Internet defamation can cause serious injury to those who are targeted and victims of online libel and slander have legal rights. Indeed, those rights can be vindicated in the judicial system by initiating defamation litigation. Libel and slander are two types of online defamation. The main difference is that libel is written defamation, while slander is defamation made verbally. During the early stages of the internet, most online defamation was libel — written — but with so much internet content being videos, podcasts and the like, online slander is now just as common as online libel. In general, defamation is the making of a false statement about someone (or business) that causes actual injury to the person (or business).
If you have been libeled or slandered online, to vindicate your rights, you will need to hire experienced internet defamation attorneys. The legal rules are complicated and you will have to act quickly. One reason is a legal doctrine called the single publication rule. Under the single publication rule, a libelous or slanderous statement posted online is legally considered to be a single statement made at the time of publication even though the statement might be read by many many people over several days or weeks and might itself be reposted, linked or otherwise rebroadcast.
This is the modern version of the old rule that only one defamation is made if the defamatory statement is made to two or more persons at the same time. That is, the legal action is for the single speaking/writing of the false statement, not for each of the hearing/reading of the false statement. The rule was naturally expanded as mass communication technology advanced. The single publication rule was applied first to newspapers, books and magazines. Even though the newspaper might have been read by hundreds of thousands of people, the newspaper could only be held liable once. The single publication rule was expanded to radio and television and now applies with equal force to online defamation, internet slander, and internet libel.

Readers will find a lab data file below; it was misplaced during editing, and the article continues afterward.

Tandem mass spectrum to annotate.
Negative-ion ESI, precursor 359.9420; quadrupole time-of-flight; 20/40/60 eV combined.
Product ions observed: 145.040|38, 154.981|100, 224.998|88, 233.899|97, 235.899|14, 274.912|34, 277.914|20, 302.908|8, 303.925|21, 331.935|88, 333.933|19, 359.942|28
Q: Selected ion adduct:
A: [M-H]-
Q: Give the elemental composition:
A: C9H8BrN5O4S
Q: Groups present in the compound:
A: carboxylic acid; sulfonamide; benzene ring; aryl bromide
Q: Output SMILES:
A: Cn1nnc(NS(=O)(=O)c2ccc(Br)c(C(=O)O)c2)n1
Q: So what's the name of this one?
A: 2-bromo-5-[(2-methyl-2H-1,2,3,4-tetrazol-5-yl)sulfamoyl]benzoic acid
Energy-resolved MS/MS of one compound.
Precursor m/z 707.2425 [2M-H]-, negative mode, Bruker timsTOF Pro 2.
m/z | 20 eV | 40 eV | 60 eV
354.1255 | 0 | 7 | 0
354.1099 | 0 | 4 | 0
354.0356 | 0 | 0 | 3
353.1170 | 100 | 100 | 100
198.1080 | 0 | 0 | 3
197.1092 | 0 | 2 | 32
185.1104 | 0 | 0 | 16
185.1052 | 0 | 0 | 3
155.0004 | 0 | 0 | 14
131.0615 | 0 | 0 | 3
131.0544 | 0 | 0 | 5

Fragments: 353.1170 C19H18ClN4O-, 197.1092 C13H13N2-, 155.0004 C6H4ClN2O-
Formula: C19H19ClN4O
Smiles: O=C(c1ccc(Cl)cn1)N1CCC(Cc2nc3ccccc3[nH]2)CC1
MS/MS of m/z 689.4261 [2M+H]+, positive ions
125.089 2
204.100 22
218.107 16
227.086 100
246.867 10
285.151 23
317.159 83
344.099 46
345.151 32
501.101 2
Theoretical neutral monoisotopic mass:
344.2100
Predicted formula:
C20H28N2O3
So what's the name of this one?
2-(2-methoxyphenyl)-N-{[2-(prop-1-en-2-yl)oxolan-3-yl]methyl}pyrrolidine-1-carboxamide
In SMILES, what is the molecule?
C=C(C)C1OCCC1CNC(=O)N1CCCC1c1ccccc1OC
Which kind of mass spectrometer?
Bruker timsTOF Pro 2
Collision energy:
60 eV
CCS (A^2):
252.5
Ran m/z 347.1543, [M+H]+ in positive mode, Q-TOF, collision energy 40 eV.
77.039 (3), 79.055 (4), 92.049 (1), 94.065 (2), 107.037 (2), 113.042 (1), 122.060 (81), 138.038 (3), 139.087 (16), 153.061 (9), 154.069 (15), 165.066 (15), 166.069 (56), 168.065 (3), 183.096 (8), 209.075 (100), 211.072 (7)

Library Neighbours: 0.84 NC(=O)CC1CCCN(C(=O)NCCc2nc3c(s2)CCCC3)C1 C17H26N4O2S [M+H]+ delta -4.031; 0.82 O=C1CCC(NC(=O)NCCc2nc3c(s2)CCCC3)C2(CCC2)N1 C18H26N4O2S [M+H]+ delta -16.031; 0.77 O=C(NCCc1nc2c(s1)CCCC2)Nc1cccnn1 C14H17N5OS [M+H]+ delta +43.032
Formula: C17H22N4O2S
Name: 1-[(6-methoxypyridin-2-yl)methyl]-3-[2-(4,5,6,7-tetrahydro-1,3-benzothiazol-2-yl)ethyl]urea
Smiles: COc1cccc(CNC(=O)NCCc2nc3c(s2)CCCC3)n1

Because of the single publication rule for online defamation, as noted, it is important to act quickly to begin defamation litigation. In most states, there is only a one year statute of limitations for filing an online defamation lawsuit. A “statute of limitations” is a strict deadline by which the lawsuit must be filed with the Clerk of Court. The time period begins “ticking” from the first publication of the online defamation. In general, the time period runs even though the person or business libeled or slandered by the online content does not learn of the online defamation until several months later. Sometimes the running of the statute of limitations can be “tolled” — halted temporarily. But that is rare. There is also a legal doctrine called “republication” which is considered a separate incidence of online defamation which creates a new and separate basis for filing a defamation lawsuit.
As can be seen, you will need a proven internet defamation attorney to help.
Contact Revision Legal
If you need an experienced team of internet defamation attorneys, call Revision Legal at 231-714-0100. We are internet and social media influence attorneys with proven experience with IP protection, contract law and complex litigation. We are lawyers specializing in internet law.